Being set around a lifesaving club brings up obvious and interesting themes regarding male behavior and how sexuality fits into this world. On many sporting teams, and on the bar/club scene on Friday and Saturday nights, some of the most macho straight men there are often engage in horseplay that crosses that line of blatant gay sexual behaviour. Yet these same men who would run screaming at the first suggestion of any kind of actual sexual intimacy with men. This is something only enhanced by Australia’s mateship culture and Sydney’s beach culture in particular where lifesavers mandatorily don tiny speedos which are, frankly, the gay equivalent of lingerie.
At the same time it’s a culture that also suffers from serious homophobia. As a gay man growing up, I was always well aware that the biggest threat to my person were young straight men with backwards or very rigid views of masculinity, not to mention inexperience and uncertainty about themselves. Aussie culture exacerbated the problem in that this is a society that celebrates rampant drunkeness, is inundated with a methamphetamine problem, is suspicious of anyone not into sporting pursuits, seems nonchalant about the outright harassment of women or minorities, and not only condones but idolises machismo rather than dismantles it for the often toxic insecurity that it is.
This is no more prevalent than in the bar culture in Sydney which is incredibly egocentric, homogenous and brutal. Young, white, hard bodied, handsome desk jockeys on low-mid six figures can party every night and sleep around like crazy, but if you’re not one of those things you’re often s–t out of luck. Having done straight and gay bar scenes in numerous cities around the world, it’s hard to find one with less of a variation of people and more openly hostile than the one you’ll see a glimpse of in “Drown”.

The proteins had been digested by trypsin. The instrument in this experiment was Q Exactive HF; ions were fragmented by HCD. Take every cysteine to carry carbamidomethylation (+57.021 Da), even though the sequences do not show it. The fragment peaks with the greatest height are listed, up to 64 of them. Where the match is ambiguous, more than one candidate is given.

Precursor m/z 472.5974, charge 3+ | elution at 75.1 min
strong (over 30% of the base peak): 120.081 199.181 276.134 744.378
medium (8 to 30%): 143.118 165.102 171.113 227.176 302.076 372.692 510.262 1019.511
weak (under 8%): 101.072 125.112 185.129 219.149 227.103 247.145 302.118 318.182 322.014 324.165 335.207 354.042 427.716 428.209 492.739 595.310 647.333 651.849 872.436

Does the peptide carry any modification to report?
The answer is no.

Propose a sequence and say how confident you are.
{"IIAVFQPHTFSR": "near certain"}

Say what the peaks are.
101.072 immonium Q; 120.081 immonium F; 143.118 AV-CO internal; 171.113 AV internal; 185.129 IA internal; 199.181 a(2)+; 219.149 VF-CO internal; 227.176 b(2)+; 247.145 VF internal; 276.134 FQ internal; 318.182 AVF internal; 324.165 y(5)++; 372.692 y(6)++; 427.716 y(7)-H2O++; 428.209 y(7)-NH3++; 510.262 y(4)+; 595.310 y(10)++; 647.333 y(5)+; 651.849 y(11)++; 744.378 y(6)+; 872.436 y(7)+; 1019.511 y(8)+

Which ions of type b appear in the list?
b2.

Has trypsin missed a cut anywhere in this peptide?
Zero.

Francis’ film frequently touches upon these topics, but instead of serious exploration it favours overuse of filters, frantic editing, montages and flashes of male nudity or sex to hide the fact that, like ‘Grammar,’ “Drown” sadly doesn’t seem to have much going on below the surface. What it does say, it does so with the subtlety of a sledge hammer and all the flash of a hardcore rave – which aptly describes the film’s best sequence in which the gang let loose at a gay night club after taking some pills.
Matt Levett, who has kind of made a career out of playing troubled gay characters, brings an aggressive intensity to the role that makes his dangerous edge very believable – more so than the character’s interesting yet unconvincing slips into nihilism. Newcomer Jack Matthews, as Phil, brings sex appeal and a required warmth. Both however are limited by their thinly drawn characters which unfortunately embrace fairly cliched aspects. Harry Cook leaves the best impression as ‘Meat,’ easily the most sympathetic character of the film who at least has a bit more to him than just being Len’s lapdog.